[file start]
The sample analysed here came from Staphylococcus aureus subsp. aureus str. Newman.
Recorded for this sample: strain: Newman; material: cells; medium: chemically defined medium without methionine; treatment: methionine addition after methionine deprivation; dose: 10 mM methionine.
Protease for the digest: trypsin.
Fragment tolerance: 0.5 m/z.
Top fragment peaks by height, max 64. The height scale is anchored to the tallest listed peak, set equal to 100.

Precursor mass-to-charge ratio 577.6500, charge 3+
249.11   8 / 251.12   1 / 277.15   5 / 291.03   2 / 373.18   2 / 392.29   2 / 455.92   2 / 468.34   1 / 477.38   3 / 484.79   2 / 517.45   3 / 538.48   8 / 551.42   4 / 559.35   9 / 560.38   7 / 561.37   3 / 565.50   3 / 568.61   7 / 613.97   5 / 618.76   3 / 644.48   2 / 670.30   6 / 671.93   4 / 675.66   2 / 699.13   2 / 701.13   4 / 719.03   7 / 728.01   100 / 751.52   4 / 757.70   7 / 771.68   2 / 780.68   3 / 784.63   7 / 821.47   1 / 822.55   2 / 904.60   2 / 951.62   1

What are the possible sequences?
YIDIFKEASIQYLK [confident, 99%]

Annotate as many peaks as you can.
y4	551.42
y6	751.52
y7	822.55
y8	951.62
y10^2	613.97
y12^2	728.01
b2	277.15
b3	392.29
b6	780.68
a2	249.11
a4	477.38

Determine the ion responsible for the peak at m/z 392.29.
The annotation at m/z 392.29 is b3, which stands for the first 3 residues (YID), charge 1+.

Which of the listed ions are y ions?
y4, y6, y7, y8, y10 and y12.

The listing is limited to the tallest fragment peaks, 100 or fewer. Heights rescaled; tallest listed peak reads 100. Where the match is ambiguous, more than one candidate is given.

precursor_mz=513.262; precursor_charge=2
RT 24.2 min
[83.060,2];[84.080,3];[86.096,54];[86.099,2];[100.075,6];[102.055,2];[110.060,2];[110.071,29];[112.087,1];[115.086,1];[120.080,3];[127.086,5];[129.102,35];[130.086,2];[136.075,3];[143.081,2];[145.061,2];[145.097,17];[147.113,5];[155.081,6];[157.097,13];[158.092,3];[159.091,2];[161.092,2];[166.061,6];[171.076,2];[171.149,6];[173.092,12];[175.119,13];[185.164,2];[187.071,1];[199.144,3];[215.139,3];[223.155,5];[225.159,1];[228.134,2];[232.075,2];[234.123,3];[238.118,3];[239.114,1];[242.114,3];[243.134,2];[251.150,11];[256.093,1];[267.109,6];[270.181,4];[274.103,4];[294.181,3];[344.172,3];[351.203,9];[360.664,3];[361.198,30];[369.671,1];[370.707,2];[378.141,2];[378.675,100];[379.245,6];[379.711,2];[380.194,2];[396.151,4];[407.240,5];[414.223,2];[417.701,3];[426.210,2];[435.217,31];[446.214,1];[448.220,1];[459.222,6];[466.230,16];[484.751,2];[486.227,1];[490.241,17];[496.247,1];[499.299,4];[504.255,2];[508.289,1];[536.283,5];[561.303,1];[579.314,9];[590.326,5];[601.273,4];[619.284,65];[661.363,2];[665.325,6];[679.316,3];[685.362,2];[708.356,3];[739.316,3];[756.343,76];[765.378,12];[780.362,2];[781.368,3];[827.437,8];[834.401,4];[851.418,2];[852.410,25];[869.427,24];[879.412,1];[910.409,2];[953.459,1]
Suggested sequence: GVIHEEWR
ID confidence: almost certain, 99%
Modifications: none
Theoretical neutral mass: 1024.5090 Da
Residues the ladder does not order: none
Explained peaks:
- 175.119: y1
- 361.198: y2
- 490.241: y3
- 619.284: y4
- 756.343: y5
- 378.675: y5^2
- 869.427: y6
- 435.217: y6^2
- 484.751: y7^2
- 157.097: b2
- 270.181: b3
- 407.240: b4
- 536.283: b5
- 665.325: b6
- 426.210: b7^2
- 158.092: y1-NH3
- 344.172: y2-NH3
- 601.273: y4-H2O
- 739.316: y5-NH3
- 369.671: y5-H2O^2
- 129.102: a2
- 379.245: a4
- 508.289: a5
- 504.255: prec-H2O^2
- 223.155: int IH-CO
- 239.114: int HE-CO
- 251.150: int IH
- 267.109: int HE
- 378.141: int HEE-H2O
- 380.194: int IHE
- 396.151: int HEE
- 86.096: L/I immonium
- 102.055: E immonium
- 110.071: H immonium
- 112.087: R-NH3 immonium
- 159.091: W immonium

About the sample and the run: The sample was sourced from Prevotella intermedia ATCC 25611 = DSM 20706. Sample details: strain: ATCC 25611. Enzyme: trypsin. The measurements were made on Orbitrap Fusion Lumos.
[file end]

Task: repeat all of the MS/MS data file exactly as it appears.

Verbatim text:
The sample analysed here came from Staphylococcus aureus subsp. aureus str. Newman.
Recorded for this sample: strain: Newman; material: cells; medium: chemically defined medium without methionine; treatment: methionine addition after methionine deprivation; dose: 10 mM methionine.
Protease for the digest: trypsin.
Fragment tolerance: 0.5 m/z.
Top fragment peaks by height, max 64. The height scale is anchored to the tallest listed peak, set equal to 100.

Precursor mass-to-charge ratio 577.6500, charge 3+
249.11   8 / 251.12   1 / 277.15   5 / 291.03   2 / 373.18   2 / 392.29   2 / 455.92   2 / 468.34   1 / 477.38   3 / 484.79   2 / 517.45   3 / 538.48   8 / 551.42   4 / 559.35   9 / 560.38   7 / 561.37   3 / 565.50   3 / 568.61   7 / 613.97   5 / 618.76   3 / 644.48   2 / 670.30   6 / 671.93   4 / 675.66   2 / 699.13   2 / 701.13   4 / 719.03   7 / 728.01   100 / 751.52   4 / 757.70   7 / 771.68   2 / 780.68   3 / 784.63   7 / 821.47   1 / 822.55   2 / 904.60   2 / 951.62   1

What are the possible sequences?
YIDIFKEASIQYLK [confident, 99%]

Annotate as many peaks as you can.
y4	551.42
y6	751.52
y7	822.55
y8	951.62
y10^2	613.97
y12^2	728.01
b2	277.15
b3	392.29
b6	780.68
a2	249.11
a4	477.38

Determine the ion responsible for the peak at m/z 392.29.
The annotation at m/z 392.29 is b3, which stands for the first 3 residues (YID), charge 1+.

Which of the listed ions are y ions?
y4, y6, y7, y8, y10 and y12.

The listing is limited to the tallest fragment peaks, 100 or fewer. Heights rescaled; tallest listed peak reads 100. Where the match is ambiguous, more than one candidate is given.

precursor_mz=513.262; precursor_charge=2
RT 24.2 min
[83.060,2];[84.080,3];[86.096,54];[86.099,2];[100.075,6];[102.055,2];[110.060,2];[110.071,29];[112.087,1];[115.086,1];[120.080,3];[127.086,5];[129.102,35];[130.086,2];[136.075,3];[143.081,2];[145.061,2];[145.097,17];[147.113,5];[155.081,6];[157.097,13];[158.092,3];[159.091,2];[161.092,2];[166.061,6];[171.076,2];[171.149,6];[173.092,12];[175.119,13];[185.164,2];[187.071,1];[199.144,3];[215.139,3];[223.155,5];[225.159,1];[228.134,2];[232.075,2];[234.123,3];[238.118,3];[239.114,1];[242.114,3];[243.134,2];[251.150,11];[256.093,1];[267.109,6];[270.181,4];[274.103,4];[294.181,3];[344.172,3];[351.203,9];[360.664,3];[361.198,30];[369.671,1];[370.707,2];[378.141,2];[378.675,100];[379.245,6];[379.711,2];[380.194,2];[396.151,4];[407.240,5];[414.223,2];[417.701,3];[426.210,2];[435.217,31];[446.214,1];[448.220,1];[459.222,6];[466.230,16];[484.751,2];[486.227,1];[490.241,17];[496.247,1];[499.299,4];[504.255,2];[508.289,1];[536.283,5];[561.303,1];[579.314,9];[590.326,5];[601.273,4];[619.284,65];[661.363,2];[665.325,6];[679.316,3];[685.362,2];[708.356,3];[739.316,3];[756.343,76];[765.378,12];[780.362,2];[781.368,3];[827.437,8];[834.401,4];[851.418,2];[852.410,25];[869.427,24];[879.412,1];[910.409,2];[953.459,1]
Suggested sequence: GVIHEEWR
ID confidence: almost certain, 99%
Modifications: none
Theoretical neutral mass: 1024.5090 Da
Residues the ladder does not order: none
Explained peaks:
- 175.119: y1
- 361.198: y2
- 490.241: y3
- 619.284: y4
- 756.343: y5
- 378.675: y5^2
- 869.427: y6
- 435.217: y6^2
- 484.751: y7^2
- 157.097: b2
- 270.181: b3
- 407.240: b4
- 536.283: b5
- 665.325: b6
- 426.210: b7^2
- 158.092: y1-NH3
- 344.172: y2-NH3
- 601.273: y4-H2O
- 739.316: y5-NH3
- 369.671: y5-H2O^2
- 129.102: a2
- 379.245: a4
- 508.289: a5
- 504.255: prec-H2O^2
- 223.155: int IH-CO
- 239.114: int HE-CO
- 251.150: int IH
- 267.109: int HE
- 378.141: int HEE-H2O
- 380.194: int IHE
- 396.151: int HEE
- 86.096: L/I immonium
- 102.055: E immonium
- 110.071: H immonium
- 112.087: R-NH3 immonium
- 159.091: W immonium

About the sample and the run: The sample was sourced from Prevotella intermedia ATCC 25611 = DSM 20706. Sample details: strain: ATCC 25611. Enzyme: trypsin. The measurements were made on Orbitrap Fusion Lumos.